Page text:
Reduce Cat Litter Odor
While you may not expect your cat’s litter-box to smell like roses, it’s possible to keep odor at a minimum. If your guests ask you if you have a cat as soon as they enter your home, try these tips to help get litter box odor under control.
Why Did My Cat Stop Burying Their Poop?
Animal behavior scientists aren’t sure why cats cover their poop in the first place. It may be to help avoid drawing attention from predators and other cats. When cats do not cover their poop, it could be a way of marking their territory or even showing dominance over another member of the household.
Sometimes cats do not cover their poop because they are not feeling comfortable enough to stay in their litter box long enough to complete the task. Changing litter types, adding depth by using more litter, or using an additional litter-box can help.
Illness or injury can make your cat associate the litter box with pain. A urinary tract infection, kidney stones, or a paw injury can cause your cat to stop burying their poop. It’s worthwhile to monitor your cat for other changes in behavior and talk to your vet about your cat’s change in litter habits at your next appointment.
What Your Cat’s Litter Odor Says About Their Health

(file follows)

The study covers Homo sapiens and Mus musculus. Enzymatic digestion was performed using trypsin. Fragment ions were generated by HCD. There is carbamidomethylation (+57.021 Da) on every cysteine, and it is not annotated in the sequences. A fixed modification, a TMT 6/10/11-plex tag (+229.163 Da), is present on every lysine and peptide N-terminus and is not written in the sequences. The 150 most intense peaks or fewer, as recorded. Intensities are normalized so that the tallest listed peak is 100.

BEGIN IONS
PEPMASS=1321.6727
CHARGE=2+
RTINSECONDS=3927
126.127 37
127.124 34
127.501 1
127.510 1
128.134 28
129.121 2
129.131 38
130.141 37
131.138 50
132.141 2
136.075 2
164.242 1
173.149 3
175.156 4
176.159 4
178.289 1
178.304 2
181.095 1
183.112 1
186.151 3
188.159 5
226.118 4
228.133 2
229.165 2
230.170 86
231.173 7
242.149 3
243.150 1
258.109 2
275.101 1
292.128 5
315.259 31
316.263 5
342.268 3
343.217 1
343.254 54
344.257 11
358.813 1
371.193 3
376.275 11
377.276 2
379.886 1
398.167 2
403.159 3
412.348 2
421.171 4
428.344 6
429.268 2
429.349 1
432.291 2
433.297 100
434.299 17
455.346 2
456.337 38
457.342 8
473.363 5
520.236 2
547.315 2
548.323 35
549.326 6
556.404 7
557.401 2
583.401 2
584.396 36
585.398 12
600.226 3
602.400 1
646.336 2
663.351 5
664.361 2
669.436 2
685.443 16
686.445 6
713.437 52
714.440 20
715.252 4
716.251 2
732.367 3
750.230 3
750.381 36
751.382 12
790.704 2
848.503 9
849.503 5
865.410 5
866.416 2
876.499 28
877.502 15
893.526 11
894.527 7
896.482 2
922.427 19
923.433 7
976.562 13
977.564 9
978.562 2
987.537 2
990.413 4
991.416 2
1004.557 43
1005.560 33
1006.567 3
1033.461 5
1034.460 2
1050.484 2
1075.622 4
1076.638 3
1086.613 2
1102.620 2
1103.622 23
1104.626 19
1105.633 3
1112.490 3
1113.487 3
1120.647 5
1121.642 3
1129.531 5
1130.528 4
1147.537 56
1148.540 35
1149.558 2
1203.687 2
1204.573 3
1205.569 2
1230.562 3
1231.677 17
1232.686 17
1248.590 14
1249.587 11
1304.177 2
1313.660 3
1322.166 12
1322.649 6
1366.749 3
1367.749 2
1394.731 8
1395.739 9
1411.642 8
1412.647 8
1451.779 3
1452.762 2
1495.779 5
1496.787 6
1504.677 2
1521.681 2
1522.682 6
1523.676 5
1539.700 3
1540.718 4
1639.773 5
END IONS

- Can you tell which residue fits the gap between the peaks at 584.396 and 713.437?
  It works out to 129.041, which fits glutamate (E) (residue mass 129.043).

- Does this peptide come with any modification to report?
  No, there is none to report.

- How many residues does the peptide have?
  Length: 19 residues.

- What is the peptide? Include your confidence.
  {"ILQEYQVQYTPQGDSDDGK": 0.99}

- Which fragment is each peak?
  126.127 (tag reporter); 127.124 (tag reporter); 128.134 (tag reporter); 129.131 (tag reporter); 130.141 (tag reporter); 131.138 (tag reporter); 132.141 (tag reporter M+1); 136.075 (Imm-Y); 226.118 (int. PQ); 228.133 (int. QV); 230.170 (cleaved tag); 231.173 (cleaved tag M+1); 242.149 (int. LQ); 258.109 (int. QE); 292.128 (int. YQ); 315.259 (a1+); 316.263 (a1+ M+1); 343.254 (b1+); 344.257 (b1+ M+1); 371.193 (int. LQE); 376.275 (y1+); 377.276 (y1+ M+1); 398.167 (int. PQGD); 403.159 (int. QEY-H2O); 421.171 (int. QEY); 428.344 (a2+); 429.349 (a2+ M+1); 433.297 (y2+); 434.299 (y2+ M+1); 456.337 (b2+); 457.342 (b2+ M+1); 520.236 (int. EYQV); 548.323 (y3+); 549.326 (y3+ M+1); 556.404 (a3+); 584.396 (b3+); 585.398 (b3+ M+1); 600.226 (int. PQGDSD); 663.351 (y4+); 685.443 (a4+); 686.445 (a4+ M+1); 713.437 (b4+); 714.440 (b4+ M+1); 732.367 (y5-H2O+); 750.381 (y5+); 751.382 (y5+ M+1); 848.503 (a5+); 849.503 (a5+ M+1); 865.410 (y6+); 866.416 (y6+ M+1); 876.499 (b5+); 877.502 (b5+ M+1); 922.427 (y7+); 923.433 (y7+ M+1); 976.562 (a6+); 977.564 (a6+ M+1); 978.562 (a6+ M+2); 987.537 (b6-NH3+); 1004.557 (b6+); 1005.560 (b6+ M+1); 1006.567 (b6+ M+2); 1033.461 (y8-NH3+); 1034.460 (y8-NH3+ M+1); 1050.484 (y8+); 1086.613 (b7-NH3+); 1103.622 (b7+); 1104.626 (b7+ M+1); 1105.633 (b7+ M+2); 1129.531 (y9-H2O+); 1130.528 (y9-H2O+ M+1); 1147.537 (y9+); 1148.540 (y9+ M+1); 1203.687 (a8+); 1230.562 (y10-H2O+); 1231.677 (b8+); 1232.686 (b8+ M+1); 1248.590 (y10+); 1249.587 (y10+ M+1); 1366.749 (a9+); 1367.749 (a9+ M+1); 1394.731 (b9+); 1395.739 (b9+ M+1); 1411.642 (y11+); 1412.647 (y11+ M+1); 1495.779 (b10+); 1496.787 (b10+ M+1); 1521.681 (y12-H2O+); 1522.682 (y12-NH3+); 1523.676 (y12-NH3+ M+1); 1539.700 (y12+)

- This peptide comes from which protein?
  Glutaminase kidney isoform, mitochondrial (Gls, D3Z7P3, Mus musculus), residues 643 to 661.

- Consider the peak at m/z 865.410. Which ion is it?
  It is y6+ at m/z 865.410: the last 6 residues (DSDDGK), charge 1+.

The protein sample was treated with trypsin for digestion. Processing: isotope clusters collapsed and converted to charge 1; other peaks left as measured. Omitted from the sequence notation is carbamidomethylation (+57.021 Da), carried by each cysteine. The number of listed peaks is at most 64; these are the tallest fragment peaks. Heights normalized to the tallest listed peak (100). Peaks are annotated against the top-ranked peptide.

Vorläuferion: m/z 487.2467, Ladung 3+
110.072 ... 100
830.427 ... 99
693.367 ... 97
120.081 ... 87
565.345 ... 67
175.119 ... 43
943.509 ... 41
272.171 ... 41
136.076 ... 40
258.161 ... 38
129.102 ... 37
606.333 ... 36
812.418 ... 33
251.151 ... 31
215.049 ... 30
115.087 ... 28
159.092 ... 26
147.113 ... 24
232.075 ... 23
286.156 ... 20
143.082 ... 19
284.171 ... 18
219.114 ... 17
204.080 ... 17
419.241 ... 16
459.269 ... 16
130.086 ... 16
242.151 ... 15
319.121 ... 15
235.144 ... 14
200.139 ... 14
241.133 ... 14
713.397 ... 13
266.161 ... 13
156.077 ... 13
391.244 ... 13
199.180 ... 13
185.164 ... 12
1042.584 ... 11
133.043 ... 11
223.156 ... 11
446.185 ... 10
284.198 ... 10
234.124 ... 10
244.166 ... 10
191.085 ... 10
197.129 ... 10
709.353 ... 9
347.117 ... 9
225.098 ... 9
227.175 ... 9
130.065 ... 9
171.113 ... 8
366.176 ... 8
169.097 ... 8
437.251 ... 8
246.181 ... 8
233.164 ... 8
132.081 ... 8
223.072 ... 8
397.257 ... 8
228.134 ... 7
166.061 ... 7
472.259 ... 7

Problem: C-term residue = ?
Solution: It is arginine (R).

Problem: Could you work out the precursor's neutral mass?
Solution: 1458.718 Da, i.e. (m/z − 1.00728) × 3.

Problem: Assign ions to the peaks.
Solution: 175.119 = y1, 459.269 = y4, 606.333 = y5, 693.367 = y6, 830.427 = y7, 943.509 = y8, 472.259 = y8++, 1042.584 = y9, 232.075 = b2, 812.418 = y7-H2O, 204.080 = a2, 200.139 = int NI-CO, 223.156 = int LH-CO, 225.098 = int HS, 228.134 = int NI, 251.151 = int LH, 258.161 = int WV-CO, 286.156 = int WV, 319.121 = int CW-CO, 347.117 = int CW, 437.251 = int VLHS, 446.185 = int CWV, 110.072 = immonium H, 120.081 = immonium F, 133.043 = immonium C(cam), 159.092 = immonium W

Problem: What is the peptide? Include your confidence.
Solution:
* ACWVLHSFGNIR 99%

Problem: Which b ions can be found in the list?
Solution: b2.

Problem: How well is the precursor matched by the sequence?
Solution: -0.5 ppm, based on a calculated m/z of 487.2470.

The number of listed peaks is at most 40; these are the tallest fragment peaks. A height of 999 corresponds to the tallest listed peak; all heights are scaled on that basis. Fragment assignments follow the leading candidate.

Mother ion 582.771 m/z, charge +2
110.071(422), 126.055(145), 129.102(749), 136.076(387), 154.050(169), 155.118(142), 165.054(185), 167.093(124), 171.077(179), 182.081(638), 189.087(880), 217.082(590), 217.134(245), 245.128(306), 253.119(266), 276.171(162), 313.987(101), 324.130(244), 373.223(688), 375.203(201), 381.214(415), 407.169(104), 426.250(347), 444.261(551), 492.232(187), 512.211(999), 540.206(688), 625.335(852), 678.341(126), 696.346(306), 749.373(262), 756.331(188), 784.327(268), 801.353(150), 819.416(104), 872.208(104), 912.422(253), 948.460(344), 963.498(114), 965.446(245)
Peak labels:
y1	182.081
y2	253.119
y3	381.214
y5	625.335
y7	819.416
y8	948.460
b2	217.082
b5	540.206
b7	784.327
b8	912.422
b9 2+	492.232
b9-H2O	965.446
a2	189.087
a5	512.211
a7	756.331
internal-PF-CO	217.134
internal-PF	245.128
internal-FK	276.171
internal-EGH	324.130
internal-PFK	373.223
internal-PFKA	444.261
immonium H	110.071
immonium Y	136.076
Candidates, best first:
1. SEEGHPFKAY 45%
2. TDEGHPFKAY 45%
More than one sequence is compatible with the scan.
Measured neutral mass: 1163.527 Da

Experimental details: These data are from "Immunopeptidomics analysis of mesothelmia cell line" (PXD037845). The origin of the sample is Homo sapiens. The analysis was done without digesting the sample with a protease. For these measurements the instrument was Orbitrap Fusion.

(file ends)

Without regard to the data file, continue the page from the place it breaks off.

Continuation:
While it’s normal for your cat’s poop to smell unpleasant, the odor should not be so powerful that it can be detected from another room. Pungent deposits can be a sign that your cat’s food is difficult for them to digest.
Dry food for cats tends to be high in carbohydrates, either in the form of grains like corn or rice, or grain-free ingredients like peas or lentils. All of these carbohydrate sources supply plant-based fiber that can be difficult for your cat to break down, leading to loose, voluminous wastes on a low protein, high carb diet.
Your cat’s stools should be solid, but not hard, dark brown, and relatively low odor. Many cat parents notice an improvement in stool quality after switching from dry food to a diet that’s higher in animal protein. Raw, fresh cooked, or quality canned diets typically contain more protein and less fiber, resulting in fewer litter box trips per day and smaller, less smelly poops.
Pungent urine or feces can be a sign of an infection or illness, so let your veterinarian know if your cat’s odor does not improve. If your cat has a chronic health condition, talk to your veterinarian before changing their diet.
Tips To Reduce Cat Litter Odor
If your cat has healthy poops and they’re doing a good job of burying it, you may still feel the need to freshen up their litter box area.
Naturally, cleaning your cat’s litter more often will help reduce odor. It can also help to use additional boxes. You’ll want to use at least one box per cat, plus a spare.
You can also sprinkle some baking soda on the bottom of your cat’s litter pan next time you change the litter. The baking soda absorbs excess moisture and gently neutralizes odor.
A self-cleaning litter box is surprisingly affordable and can be a game-changer for you and your cat. The Scoopfree system automatically scoops your cat’s litter-box 20 minutes after they use it, concealing the solid waste into a covered waste trap. If you’re ready to ditch your cat’s litter box completely, the Litter Kwitter kit makes it simple to teach your cat to use your toilet.